Environmental Law & Property Rights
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- Hazardous Waste & Toxic Tort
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|First Annual Executive Branch Review Conference|
|What to Expect When No One is Expecting - Podcast|
Conventional wisdom for the past 50 or so years argues that American and world population growth spell doom for the human race, the world economy, the availability of food stocks and other critical natural resources, the environment and even the Earth itself. In “What to Expect When No One is Expecting”, author Jonathan Last asserts that these underlying assumptions are incorrect. He assesses the consequences of the notable and persistent decreases in population growth, or even a failure of population maintenance, and suggests that they are even more alarming. On this previously recorded live conference call, author Jonathan Last is interviewed by National Review’s Ramesh Ponnuru about his book, and answer questions from the audience.
|The Seeds of Patent Law: Bowman v. Monsanto - Podcast|
On Tuesday, February 19, the U.S. Supreme Court heard oral argument in Bowman v. Monsanto, an extremely important case about the scope of patent licensing rights and their important role in the biotech industry. Nominally, the case is about whether Monsanto can impose a single-use restriction on purchases of its patented genetically modified soybean seed. Bowman, who reused Monsanto's patented seed in violation of express license terms prohibiting him from doing this, says “no” because the seed, unlike patented technologies in the mechanical or high-tech fields, is necessarily “self-replicating.” Monsanto maintains that without the ability to impose the types of use restrictions that patent-owners have legally done since the early 19th century, it cannot recoup its substantial R&D investments in these valuable and life-enhancing products of the biotech revolution. The implications of this case go far beyond genetically modified seeds and the green revolution, as patented isolated DNA, microorganisms, and cell lines used in medical treatments are all “self-replicating.” This case raises fundamental questions about the scope of patent protection over forms of life and how the patent system functions in securing the new innovation that has made the green and biotech revolutions—and the wonders of modern life—possible.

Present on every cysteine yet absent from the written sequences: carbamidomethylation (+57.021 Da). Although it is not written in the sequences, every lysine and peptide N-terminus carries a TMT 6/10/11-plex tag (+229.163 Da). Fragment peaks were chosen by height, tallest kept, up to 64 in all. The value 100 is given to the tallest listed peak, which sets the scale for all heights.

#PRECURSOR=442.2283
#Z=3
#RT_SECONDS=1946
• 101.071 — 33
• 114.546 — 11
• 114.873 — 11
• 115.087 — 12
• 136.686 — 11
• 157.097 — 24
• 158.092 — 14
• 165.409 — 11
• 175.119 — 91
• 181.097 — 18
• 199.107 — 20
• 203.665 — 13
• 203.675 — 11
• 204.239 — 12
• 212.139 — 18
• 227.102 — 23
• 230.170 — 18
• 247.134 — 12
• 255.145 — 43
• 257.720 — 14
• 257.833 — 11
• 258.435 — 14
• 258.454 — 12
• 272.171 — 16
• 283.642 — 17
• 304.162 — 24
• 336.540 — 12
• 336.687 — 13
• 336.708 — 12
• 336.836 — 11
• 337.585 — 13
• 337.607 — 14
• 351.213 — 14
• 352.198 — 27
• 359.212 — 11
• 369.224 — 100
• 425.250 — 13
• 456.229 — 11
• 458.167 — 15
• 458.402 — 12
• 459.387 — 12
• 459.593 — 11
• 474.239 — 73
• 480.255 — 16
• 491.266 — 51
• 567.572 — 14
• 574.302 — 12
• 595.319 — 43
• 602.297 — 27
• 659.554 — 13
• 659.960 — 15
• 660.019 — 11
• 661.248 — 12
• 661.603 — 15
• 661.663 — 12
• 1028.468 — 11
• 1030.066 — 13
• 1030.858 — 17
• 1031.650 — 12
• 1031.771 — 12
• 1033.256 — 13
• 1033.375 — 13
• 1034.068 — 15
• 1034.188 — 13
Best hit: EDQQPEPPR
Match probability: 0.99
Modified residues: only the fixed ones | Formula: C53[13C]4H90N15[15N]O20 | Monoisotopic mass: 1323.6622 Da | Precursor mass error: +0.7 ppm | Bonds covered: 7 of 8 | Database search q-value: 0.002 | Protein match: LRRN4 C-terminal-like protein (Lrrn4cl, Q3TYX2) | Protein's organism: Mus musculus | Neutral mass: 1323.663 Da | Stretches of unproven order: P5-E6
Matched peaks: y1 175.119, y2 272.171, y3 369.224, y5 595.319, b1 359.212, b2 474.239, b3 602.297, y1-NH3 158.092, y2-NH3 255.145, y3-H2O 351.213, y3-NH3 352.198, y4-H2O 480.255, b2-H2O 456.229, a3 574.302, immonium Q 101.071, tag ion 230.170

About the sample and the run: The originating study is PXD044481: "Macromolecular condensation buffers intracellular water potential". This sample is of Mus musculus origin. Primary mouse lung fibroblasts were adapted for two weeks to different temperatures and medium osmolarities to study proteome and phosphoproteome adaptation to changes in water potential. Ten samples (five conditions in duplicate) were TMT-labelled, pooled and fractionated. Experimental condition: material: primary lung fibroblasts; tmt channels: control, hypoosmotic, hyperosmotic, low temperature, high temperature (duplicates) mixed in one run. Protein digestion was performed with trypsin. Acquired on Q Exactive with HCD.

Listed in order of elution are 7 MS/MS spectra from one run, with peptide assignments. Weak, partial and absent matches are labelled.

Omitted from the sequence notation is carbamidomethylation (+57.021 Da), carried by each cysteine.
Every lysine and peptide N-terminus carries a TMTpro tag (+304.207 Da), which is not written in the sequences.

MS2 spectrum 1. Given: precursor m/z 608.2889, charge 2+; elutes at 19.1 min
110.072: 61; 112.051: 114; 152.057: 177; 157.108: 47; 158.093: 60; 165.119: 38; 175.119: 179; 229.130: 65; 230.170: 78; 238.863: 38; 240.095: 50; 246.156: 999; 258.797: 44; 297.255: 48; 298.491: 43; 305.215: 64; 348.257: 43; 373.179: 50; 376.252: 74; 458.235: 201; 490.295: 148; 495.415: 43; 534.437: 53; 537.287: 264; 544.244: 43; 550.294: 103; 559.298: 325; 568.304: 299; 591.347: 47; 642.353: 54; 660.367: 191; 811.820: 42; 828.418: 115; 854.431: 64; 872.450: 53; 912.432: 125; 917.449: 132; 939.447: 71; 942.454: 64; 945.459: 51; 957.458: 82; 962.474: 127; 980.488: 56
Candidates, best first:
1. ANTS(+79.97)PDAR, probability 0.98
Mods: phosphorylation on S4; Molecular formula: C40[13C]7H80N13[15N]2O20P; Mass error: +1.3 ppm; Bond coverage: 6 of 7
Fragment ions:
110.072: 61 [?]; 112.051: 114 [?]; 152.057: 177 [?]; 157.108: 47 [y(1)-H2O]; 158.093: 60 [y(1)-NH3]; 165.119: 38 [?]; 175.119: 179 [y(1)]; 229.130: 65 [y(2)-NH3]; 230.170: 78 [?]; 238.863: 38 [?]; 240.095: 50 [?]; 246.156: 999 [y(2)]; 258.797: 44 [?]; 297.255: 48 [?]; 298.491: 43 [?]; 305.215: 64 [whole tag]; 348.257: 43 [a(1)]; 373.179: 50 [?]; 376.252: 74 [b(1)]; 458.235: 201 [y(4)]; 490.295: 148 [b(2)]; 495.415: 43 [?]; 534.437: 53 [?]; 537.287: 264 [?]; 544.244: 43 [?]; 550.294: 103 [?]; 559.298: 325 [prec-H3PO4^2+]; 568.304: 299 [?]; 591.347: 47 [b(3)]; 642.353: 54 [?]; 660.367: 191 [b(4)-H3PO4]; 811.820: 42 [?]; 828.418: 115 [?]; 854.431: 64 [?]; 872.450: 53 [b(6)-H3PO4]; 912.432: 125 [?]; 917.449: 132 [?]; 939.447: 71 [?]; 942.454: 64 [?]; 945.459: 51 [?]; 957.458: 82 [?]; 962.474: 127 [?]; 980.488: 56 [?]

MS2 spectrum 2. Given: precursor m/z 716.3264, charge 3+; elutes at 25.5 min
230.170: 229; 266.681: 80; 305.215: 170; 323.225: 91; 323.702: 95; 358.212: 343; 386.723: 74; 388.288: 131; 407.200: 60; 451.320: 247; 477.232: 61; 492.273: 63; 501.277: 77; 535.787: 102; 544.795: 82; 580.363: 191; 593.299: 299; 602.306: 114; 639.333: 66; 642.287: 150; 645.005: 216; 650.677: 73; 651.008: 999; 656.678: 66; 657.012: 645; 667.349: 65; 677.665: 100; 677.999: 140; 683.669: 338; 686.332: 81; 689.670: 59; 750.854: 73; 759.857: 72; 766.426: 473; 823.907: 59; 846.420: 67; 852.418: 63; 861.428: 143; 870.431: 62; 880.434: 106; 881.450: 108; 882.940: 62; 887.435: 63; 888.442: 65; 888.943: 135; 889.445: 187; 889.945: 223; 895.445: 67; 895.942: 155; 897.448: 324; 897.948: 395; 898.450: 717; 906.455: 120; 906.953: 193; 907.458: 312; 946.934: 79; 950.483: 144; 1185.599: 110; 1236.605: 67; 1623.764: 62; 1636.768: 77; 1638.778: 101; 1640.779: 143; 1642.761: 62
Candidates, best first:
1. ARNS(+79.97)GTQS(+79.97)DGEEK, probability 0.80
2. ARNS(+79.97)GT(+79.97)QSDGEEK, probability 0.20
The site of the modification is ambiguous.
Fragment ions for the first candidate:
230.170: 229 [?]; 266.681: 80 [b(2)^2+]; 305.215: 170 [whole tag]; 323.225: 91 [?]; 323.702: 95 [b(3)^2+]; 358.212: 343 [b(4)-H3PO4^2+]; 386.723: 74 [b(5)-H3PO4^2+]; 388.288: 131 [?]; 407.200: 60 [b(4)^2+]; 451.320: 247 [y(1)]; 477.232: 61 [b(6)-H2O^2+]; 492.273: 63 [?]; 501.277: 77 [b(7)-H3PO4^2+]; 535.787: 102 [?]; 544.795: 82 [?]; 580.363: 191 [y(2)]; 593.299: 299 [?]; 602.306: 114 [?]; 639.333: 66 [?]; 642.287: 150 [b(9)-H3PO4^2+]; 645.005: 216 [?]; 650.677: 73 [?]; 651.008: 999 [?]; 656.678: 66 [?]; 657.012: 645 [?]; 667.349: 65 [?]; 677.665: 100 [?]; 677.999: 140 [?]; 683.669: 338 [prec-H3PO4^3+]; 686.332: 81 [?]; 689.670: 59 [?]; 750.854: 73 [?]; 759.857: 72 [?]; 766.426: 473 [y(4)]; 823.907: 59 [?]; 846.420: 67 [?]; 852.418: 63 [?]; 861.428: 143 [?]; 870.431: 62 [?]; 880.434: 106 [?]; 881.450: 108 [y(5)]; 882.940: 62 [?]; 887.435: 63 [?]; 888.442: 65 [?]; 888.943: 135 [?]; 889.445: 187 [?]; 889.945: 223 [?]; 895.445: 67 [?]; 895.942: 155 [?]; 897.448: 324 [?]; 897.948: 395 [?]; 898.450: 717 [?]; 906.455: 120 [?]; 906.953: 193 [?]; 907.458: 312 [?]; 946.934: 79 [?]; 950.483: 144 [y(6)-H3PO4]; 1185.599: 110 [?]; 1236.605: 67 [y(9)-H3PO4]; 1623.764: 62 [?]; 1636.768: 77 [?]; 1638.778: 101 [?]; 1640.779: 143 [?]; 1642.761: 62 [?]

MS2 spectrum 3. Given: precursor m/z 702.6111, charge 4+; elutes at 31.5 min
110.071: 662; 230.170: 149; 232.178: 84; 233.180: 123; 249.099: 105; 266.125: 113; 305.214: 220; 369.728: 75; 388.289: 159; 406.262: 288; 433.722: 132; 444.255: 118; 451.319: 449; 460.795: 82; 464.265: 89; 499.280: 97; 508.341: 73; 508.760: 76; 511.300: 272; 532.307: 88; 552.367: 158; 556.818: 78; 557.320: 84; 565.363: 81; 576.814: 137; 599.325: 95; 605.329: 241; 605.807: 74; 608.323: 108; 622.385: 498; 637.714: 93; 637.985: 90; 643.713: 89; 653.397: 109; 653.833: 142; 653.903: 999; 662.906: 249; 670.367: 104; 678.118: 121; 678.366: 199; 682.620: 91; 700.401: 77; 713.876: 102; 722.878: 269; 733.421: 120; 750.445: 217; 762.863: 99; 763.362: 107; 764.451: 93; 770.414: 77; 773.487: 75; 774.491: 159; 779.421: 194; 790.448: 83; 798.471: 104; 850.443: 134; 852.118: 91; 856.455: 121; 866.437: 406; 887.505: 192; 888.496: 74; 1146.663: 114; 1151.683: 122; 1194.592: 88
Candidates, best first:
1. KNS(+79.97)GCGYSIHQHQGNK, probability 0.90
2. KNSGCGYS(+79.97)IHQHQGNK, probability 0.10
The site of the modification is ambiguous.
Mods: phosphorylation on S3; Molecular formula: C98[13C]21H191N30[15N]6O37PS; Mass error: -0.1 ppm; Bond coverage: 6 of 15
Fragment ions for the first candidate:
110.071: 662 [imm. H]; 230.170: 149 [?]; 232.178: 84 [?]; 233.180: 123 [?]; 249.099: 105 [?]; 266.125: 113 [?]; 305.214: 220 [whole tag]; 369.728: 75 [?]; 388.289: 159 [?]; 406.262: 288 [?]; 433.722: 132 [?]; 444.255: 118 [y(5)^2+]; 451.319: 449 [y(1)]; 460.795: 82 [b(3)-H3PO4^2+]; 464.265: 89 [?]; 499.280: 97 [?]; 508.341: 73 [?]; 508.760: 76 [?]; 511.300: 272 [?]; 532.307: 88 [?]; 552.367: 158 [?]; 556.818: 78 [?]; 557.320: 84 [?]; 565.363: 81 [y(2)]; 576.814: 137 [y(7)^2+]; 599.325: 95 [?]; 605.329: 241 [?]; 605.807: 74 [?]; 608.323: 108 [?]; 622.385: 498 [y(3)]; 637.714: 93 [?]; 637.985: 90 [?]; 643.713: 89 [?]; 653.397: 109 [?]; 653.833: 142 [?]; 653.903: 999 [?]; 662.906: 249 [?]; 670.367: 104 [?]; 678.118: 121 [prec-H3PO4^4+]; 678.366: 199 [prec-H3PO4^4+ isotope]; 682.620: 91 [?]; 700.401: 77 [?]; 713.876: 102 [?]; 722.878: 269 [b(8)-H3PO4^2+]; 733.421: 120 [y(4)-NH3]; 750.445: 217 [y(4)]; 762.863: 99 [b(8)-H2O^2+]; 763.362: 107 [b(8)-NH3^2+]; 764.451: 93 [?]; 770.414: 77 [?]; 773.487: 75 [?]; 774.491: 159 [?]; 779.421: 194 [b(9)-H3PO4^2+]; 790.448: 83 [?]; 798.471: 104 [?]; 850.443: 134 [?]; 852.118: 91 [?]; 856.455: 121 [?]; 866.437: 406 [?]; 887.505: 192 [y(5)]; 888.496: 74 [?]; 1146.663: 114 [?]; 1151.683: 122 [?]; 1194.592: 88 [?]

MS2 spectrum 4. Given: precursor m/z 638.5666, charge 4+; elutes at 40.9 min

|Federalist Society’s Executive Branch Review Project: A Teleforum with Senator Mike Lee and David McIntosh - Podcast|
An increase in Federal executive branch regulatory activity – whether through executive order, formal or informal administrative agency action – has been noted by many across the country. In launching the Executive Branch Review Project, the Practice Groups of the Federalist Society seek to prompt a national debate about whether there has been an uptick in such regulatory activity, and, if so, with what consequence. The project will provide objective resources that identify major government activity, and will provide a forum for debate and discussion about whether such regulation constitutes a form of legal and regulatory overreach. The first component of this project is a new blog dedicated to highlighting action or inaction by the executive branch, http://www.executivebranchproject.com/
To kickoff this new endeavor, U.S. Senator Michael S. Lee (Utah) and Federalist Society founder and Vice Chairman David M. McIntosh discussed the project and provided their perspectives on the use of executive power.
|Deference to the EPA? Georgia-Pacific West, Inc. v. Northwest Environmental Defense Center - Podcast|
On this previously recorded live conference call, Mr. Timothy Bishop, a partner at Mayer Brown and co-author of the leading treatise, Supreme Court Practice, discusses Georgia-Pacific West v. Northwest Environmental Defense Center, argued before the Supreme Court on December 3rd. The case focuses on 1) whether Clean Water Act regulation of logger-used forest roads should be via industrial “point source” permit or “best management practice” rules and 2) whether the Court accepts how the NEDC circumvented the CWA’s jurisdictional limits on court challenges of implementing regulations. In oral arguments, Mr. Bishop represented Georgia-Pacific West and numerous forestry companies.